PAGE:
Jesus comes to cleanse; however, you and I might be more panicked by that cleansing than a cat about to get a bath. We scratch and hiss, stubbornly resisting the removal of disruptive clutter, even when it’s in our best interest. We have a hard enough time moving our clocks ahead one hour each spring! Who is this Jesus, anyway, that he would come and make changes to how I live my life? What gives him the right?
The temple authorities and leaders of the people ask Jesus that same question. They don’t show any concern as to whether or not Jesus’ cleansing of the temple was the right thing to do. They ask for a sign to show how he would be justified in taking such actions. The sign that he gave them is the same that he gives us: he would rise from death, because it could not hold him down. He is God’s Son, the Savior. He came to bring cleansing so that people could have pure worship, interaction with God. That personal interaction would no longer be tied to the temple in Jerusalem; instead, God now interacts with His people through Christ. Consider that: Jesus is the fulfillment of the temple’s purpose. Neither Jews nor Gentiles need offer God any sacrifices of oxen or sheep or pigeons, for Jesus gave himself as the ultimate sacrifice to bring about the cleansing of each soul from the clutter and clamor of sin.
Jesus is here to bring cleansing to you today. He might be overturning tables to which you’ve long become accustomed, but he will not harm you. He is here to break down the barriers that keep you and me from living in that restored relationship with God where no dividers keep us away from Him, where we no longer have to stay out on the outermost edges. When we get to live like that through Jesus, our Savior who serves, life takes on a renewed joy.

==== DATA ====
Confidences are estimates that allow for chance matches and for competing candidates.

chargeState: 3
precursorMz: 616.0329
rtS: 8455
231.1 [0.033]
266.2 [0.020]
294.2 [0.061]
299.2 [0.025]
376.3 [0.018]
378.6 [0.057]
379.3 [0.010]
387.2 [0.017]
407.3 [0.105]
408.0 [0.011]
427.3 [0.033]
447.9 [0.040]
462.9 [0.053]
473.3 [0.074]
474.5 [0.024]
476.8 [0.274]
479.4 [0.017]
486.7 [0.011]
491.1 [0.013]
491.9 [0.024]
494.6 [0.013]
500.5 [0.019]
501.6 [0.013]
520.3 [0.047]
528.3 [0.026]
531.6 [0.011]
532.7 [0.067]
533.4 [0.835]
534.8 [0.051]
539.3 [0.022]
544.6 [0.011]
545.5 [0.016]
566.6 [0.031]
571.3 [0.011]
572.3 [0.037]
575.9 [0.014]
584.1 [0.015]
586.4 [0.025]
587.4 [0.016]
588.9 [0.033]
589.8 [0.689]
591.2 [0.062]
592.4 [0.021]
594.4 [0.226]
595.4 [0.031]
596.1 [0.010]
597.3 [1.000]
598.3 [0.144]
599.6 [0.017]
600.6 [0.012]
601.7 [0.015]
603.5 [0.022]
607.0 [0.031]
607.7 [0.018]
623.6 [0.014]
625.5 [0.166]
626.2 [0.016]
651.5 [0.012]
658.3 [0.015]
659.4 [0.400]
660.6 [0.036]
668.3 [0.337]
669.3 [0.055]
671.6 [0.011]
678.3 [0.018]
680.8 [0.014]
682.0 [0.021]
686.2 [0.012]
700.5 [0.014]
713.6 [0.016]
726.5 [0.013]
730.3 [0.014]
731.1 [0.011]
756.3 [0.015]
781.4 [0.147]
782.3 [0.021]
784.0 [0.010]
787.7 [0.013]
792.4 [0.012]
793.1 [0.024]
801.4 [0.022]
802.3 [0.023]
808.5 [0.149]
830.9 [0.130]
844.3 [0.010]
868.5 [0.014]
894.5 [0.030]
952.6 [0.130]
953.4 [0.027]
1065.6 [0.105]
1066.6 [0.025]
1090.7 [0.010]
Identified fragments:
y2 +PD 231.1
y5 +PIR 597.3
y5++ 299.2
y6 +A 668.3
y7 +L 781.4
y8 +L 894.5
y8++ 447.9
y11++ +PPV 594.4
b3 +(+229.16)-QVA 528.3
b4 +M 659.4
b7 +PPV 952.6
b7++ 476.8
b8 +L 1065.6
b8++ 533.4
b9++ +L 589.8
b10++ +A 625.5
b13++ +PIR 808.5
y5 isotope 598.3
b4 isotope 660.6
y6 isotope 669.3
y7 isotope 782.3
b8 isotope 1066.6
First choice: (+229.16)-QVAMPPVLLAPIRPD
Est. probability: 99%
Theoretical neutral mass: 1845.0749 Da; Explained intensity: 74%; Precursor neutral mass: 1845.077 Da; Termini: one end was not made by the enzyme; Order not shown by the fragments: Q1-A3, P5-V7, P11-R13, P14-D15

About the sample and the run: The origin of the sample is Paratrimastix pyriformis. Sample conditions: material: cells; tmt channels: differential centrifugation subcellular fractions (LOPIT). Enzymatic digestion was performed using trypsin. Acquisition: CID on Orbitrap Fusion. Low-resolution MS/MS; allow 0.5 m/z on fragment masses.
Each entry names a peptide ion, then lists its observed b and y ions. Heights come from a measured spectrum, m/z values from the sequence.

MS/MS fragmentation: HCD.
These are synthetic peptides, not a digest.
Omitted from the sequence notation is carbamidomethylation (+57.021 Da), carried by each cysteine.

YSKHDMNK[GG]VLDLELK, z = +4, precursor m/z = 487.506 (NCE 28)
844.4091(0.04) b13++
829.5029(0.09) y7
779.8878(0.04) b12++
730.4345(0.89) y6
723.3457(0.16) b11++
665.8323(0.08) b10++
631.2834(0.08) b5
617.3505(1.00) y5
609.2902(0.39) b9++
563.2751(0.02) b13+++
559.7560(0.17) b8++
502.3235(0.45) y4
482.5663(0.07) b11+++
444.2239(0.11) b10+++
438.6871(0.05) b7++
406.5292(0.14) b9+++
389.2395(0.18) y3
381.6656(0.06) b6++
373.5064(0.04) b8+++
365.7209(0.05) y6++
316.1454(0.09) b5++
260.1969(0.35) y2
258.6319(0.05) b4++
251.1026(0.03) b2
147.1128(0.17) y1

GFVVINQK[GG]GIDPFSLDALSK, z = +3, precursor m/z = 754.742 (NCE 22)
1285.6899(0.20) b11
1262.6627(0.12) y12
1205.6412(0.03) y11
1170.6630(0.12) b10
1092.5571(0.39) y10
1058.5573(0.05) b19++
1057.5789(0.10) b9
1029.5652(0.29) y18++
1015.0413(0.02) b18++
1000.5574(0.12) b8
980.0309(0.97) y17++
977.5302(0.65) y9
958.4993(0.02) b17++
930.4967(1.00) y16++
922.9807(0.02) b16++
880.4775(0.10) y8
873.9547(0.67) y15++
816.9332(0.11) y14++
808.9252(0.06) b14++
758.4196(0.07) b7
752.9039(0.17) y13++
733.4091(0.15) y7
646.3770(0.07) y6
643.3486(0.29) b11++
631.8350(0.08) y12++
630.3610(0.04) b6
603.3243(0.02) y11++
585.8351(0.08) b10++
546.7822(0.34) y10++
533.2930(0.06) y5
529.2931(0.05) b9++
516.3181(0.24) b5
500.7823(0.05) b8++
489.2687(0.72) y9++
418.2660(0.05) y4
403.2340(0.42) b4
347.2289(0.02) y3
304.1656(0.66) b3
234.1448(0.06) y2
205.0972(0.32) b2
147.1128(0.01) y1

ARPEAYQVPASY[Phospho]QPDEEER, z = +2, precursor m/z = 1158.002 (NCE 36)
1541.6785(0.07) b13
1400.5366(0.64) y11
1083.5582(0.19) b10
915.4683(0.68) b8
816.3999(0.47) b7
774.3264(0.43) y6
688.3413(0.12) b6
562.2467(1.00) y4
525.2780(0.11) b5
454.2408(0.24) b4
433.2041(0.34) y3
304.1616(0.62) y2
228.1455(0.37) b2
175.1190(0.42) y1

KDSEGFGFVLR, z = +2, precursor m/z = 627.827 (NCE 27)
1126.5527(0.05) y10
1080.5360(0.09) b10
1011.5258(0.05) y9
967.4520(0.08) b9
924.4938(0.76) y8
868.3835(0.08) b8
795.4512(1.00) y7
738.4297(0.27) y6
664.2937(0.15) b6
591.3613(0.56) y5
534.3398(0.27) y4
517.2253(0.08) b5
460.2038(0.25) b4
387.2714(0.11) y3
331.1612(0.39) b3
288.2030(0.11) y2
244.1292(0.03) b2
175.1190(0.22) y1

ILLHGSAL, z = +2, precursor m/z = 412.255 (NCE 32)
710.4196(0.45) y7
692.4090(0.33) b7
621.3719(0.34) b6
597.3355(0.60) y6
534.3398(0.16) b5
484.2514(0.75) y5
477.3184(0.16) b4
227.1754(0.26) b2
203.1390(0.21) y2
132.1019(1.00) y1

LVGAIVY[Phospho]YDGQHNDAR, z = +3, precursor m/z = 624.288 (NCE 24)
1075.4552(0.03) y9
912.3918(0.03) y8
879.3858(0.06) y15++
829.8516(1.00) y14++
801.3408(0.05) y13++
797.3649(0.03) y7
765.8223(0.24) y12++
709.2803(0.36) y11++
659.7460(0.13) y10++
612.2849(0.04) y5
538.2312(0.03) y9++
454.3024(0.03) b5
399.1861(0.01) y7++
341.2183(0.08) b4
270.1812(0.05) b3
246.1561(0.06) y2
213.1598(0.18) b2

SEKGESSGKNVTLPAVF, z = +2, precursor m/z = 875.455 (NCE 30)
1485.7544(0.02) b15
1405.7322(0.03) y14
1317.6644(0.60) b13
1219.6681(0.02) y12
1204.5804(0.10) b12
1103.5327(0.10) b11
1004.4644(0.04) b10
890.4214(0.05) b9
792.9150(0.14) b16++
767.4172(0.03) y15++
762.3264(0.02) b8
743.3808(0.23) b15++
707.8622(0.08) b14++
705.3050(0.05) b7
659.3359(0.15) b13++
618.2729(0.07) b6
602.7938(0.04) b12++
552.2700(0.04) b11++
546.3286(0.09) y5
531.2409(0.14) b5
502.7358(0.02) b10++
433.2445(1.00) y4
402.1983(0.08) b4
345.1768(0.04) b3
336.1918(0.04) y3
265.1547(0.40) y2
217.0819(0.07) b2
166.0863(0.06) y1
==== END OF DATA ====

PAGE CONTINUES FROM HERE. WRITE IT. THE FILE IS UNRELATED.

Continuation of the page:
You might not go tearing around your house like a pupping chasing a rubber ball, but the cleansing that Jesus brings makes you new all the same. In these forty days of Lent, cast out clutter. Spend time with your Lord apart from noise and distraction. This week, consider the words of David from Psalm 19 that God’s instruction is to be more desired than gold, and sweeter than honey from the honeycomb. Enjoy that time with your Creator as He strengthens you for life and gives you the opportunity for pure worship.
May we all pray with David, as people who live under Jesus, a Savior who serves, cleansing us and casting out clutter and clamor, “Let the words of my mouth and the meditation of my heart be acceptable in your sight, O LORD, my rock and my redeemer.”